For the past years, MfoFou has been working towards the effective conservation and management of the biodiversity of the Bamenda Highlands, Kilum-Ijim and Mount Mbam. The landscape is considered part of Cameroon’s biodiversity ‘hot spot’, known for their exceptional species richness including; Birds, Mammals, Reptiles, and Amphibians.
The human population in this area is made up of over 85% farmers and hunters. This has a long term reducing effect on both the wildlife species and their habitats.
Conservation efforts by MfoFou and partners resulted to the creation of protected areas and IBAs in this landscape in order to consolidate the conservation and management of this area’s biodiversity.
The introduction of alternative livelihoods and economic development initiatives will serve as incentives to reducing human pressure on the wildlife resources and habitats.
Communities’capacity has been built on apiculture, piggery, poultry, and the promotion of sustainable oil palm mill and business.
This focuses on research and conservation of the Birds of the Bamenda Highlands, Kilum-Ijim forest and Mt Mbam. They are known for their exceptional species richness including a high number of endangered species (with presence of unique wildlife such as the Bannerman’s Turaco and Banded Wattle-eye).
The ornithology program is focused on promoting bee farming as a strategy to reduce forest fires and feather harvesting, considered greatest threats to birds and other biodiversity in this landscape.
MfoFou’s Education program is split into 2 main components:Community Outreach Education and School Education. The main goal of the program is to train, educate, sensitize, build skills and raise awareness on environmental acceptable actions as strategy to save the climate, environment, threatened wildlife species, their habitats and fragile landscapes; while promoting sustainable livelihood activities. Through her communication program (newsletters, radio programs etc), MfoFou acts as whistle blower on activities that are not environmentally friendly.
The community outreach education program is focused primarily on raising awareness and building potentials on the conservation of biodiversity and their habitats. The component works with different stakeholders including the administration, technical Ministries, communities and media to deliver the program. The component intersects with the other programs to ensure that MfoFou meets its goals.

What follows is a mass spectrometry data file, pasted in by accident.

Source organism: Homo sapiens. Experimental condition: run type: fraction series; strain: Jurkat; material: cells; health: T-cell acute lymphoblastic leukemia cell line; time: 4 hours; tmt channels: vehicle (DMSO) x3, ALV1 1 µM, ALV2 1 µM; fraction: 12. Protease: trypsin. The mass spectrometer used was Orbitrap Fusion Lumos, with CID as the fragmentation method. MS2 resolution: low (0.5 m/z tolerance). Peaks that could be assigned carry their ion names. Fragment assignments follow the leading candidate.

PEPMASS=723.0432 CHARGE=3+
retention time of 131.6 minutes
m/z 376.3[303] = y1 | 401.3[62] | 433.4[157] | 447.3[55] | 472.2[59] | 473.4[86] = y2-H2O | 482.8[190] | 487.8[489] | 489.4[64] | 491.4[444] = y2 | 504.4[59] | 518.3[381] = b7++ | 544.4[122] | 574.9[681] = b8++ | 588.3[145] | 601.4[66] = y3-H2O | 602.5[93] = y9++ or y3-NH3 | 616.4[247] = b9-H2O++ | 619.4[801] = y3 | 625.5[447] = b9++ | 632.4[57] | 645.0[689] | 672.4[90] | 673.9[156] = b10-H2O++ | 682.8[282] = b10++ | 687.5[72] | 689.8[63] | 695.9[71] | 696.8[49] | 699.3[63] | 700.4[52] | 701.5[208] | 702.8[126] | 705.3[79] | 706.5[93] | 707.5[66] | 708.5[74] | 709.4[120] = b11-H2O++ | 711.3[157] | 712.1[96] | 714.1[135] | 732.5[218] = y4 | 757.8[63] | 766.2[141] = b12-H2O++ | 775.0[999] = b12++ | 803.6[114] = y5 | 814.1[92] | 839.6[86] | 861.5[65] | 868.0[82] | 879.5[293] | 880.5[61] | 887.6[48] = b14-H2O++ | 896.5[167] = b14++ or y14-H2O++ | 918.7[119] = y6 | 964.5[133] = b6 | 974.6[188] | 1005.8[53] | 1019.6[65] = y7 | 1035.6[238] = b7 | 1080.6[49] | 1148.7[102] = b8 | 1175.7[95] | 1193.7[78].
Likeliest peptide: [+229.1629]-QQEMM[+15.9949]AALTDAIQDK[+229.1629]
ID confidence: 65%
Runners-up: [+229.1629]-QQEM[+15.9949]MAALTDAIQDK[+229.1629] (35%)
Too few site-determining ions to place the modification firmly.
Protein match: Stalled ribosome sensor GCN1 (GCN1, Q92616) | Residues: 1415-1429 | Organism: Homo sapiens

The school education contributes to MfoFou’s efforts to develop a dynamic, young, enthusiastic and environmentally conscious generation; with target on primary, secondary and high school pupils and students. This helps to enhance and increase students’ skills and knowledge thus enabling them to be involved in the planning and management of their community’s natural resources. This has also facilitated young boys and girls to embrace conservation as career.
MfoFou has developed school charters and has integrated environmental education into the school curricular of some schools in the landscape.
The continuous felling of forest for agriculture has left the landscape susceptible to soil erosion, landslides and the depletion of watersheds. Restoration of forest cover therefore becomes imperative. Through this program, MfoFou works with communities to:
The Health, nutrition and food security program is aimed at meeting the Sustainable Development Goals of eradicating hunger and reducing child mortality rates through preventing and treating malnutrition.
MfoFou equates hunger to most diseases plaguing the world and Africa in particular (malaria, tuberculosis, HIV etc) and considers children as the most vulnerable. Most children are vulnerable to these diseases because of proper nutrition. According to the World Health Organization, an estimated 104 million children around the world are undernourished and 175.5 million suffer from stunted growth because their bodies do not have enough nutrients. Malnutrition and hunger-related diseases account for 35 percent (3.1 million) of the 8.8 million deaths of children younger than five each year.
Our interventions address underlying causes of malnutrition through integrated nutrition programsencompassing primary health care, water, sanitation and hygiene and food security.